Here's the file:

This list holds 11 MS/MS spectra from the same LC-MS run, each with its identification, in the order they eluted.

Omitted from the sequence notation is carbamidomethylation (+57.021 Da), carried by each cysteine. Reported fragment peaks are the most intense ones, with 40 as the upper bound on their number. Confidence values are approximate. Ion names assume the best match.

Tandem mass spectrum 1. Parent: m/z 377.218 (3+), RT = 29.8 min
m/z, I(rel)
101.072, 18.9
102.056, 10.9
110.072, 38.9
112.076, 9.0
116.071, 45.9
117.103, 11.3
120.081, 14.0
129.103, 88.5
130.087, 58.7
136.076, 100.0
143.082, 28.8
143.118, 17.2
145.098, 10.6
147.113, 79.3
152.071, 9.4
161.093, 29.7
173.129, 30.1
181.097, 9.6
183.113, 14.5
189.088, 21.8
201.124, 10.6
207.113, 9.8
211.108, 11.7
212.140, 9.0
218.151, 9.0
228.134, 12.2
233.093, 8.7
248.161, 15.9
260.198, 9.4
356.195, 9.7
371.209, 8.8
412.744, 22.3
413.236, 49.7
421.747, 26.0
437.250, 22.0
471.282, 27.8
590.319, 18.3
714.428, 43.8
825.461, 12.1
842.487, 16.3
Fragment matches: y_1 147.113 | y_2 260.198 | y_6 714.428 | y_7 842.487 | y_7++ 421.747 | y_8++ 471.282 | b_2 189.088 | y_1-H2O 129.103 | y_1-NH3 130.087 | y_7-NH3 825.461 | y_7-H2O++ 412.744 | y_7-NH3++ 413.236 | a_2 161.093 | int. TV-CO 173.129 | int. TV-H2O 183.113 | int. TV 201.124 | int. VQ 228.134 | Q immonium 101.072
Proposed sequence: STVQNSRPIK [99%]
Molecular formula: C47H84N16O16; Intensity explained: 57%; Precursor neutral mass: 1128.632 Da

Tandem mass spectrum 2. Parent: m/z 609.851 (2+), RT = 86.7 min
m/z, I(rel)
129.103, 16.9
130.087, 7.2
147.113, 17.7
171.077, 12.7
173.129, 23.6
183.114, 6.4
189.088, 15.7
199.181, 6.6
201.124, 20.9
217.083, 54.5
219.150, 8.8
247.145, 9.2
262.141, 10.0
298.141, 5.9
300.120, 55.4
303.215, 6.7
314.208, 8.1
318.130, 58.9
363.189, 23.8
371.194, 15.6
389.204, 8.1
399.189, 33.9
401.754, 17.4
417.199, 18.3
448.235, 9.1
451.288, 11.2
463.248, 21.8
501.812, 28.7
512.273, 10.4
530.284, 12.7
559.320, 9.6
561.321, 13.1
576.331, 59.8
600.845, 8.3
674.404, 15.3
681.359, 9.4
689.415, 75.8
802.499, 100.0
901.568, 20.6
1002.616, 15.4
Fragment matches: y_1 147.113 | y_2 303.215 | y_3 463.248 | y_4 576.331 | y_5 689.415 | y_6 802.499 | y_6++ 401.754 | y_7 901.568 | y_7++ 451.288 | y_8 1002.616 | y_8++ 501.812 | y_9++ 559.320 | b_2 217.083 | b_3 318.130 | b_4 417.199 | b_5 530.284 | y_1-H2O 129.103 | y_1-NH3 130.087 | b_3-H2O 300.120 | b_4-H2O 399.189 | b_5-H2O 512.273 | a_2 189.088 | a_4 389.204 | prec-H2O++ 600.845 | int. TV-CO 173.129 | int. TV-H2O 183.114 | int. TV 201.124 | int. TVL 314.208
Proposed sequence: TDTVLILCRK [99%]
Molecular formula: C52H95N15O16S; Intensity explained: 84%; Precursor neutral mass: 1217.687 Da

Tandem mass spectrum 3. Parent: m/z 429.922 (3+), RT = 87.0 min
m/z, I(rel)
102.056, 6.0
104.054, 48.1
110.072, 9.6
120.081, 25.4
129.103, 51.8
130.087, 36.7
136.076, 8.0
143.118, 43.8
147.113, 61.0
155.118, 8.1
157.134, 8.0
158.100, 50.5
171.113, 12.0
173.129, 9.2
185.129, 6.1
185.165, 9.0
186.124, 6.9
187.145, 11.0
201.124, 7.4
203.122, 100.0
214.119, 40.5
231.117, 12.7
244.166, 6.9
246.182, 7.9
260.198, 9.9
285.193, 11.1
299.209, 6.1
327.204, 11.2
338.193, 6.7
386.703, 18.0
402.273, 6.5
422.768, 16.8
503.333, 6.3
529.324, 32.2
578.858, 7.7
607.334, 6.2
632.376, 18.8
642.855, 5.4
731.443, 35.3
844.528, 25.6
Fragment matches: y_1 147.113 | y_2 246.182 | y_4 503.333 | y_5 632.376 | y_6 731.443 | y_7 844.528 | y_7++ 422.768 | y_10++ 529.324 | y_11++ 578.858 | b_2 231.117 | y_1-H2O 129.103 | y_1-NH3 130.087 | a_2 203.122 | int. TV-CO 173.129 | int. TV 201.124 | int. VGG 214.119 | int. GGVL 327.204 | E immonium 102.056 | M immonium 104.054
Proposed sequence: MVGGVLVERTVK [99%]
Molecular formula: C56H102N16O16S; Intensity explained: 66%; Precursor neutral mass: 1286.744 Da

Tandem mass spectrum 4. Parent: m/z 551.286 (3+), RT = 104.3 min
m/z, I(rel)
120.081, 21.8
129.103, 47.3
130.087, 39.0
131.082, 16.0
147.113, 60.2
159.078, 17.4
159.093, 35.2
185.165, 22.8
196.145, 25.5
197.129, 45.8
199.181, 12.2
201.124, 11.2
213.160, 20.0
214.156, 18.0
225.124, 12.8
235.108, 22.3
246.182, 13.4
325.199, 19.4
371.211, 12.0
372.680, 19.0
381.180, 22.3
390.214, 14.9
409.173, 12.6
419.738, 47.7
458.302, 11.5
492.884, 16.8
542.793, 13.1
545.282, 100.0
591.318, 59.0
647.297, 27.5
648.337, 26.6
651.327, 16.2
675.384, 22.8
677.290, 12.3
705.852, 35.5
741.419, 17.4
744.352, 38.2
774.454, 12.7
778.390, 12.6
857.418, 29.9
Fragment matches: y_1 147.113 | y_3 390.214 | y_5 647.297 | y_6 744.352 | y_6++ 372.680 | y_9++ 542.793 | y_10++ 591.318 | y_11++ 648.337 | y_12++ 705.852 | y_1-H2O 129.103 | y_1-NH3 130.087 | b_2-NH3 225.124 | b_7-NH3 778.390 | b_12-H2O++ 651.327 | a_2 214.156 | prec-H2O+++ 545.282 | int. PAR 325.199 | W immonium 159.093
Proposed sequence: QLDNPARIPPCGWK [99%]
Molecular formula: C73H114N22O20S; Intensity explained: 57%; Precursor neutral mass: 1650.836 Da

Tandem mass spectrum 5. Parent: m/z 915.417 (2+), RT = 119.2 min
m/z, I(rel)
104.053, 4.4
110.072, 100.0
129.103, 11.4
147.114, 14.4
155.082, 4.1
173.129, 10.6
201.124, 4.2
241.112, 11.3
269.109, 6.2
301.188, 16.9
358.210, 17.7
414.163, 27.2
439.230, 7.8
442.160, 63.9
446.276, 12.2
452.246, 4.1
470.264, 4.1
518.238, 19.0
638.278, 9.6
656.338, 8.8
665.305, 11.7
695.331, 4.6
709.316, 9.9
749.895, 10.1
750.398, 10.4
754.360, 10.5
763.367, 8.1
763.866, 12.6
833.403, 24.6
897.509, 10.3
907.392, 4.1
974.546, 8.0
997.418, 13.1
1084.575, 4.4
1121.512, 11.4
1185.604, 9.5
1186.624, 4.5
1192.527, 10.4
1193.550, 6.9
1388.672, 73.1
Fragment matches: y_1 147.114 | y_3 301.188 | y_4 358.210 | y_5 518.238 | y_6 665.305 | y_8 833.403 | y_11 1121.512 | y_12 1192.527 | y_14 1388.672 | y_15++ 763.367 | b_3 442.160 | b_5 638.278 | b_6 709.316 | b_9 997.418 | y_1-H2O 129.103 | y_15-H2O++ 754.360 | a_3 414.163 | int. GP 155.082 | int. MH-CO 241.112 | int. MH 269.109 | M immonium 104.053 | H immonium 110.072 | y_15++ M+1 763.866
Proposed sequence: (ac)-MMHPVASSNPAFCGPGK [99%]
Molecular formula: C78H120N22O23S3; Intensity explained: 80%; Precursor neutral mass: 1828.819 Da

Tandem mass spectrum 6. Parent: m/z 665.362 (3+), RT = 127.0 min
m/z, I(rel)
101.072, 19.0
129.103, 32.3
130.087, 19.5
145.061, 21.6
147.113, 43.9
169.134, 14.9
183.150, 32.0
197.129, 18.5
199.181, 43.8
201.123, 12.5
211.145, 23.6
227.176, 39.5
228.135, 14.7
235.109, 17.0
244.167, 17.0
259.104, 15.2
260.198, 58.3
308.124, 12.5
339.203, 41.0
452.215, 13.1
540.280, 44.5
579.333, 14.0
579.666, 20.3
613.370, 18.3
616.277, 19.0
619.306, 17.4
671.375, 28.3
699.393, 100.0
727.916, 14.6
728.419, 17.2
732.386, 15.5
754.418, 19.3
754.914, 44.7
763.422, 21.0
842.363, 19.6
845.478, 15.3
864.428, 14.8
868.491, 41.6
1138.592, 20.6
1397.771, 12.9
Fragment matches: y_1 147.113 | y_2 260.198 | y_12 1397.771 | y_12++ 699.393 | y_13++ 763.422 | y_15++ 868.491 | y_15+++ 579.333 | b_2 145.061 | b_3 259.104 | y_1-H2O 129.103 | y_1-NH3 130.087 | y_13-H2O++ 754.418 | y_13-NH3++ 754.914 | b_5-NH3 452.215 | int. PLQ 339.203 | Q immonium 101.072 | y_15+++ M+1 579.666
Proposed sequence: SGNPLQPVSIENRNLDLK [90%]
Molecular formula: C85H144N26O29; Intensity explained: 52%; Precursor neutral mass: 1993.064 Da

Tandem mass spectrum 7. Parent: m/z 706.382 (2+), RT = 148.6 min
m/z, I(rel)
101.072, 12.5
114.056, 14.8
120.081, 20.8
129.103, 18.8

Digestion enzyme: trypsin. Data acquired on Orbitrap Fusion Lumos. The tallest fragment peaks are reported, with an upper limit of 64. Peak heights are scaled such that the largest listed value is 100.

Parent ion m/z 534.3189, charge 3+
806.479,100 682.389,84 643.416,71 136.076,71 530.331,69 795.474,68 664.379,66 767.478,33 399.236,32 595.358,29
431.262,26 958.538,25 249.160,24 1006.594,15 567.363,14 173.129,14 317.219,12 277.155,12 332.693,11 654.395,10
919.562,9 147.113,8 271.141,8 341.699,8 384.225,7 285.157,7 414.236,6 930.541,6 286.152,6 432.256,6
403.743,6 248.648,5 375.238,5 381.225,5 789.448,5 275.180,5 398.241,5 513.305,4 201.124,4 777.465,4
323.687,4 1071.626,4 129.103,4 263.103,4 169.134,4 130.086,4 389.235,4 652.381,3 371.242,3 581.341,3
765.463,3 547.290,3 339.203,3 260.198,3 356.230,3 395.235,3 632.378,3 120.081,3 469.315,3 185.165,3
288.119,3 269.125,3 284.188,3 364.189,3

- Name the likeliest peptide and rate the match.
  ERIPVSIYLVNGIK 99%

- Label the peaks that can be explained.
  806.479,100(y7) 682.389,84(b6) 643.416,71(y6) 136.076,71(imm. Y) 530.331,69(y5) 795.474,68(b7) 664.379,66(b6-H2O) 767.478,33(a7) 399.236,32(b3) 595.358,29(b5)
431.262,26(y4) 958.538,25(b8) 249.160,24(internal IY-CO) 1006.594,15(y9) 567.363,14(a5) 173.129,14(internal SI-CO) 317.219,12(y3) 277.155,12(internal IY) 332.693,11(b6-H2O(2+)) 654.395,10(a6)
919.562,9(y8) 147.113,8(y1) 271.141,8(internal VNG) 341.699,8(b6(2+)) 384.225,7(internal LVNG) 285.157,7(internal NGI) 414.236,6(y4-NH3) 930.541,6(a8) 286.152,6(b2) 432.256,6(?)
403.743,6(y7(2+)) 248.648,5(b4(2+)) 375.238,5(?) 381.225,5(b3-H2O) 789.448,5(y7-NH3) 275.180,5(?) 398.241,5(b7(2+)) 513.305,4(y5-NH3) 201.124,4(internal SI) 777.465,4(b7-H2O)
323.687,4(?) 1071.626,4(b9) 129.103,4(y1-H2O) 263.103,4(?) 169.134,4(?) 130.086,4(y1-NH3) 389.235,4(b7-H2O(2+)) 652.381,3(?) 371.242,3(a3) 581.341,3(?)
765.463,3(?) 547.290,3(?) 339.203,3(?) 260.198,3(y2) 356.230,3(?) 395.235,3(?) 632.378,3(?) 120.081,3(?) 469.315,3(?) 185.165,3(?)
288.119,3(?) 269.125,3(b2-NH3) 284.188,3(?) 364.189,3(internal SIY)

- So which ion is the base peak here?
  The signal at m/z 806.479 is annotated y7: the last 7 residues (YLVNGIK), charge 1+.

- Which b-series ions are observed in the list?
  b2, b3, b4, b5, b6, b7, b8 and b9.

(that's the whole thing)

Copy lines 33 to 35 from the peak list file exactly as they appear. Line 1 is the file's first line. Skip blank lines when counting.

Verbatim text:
260.198, 9.4
356.195, 9.7
371.209, 8.8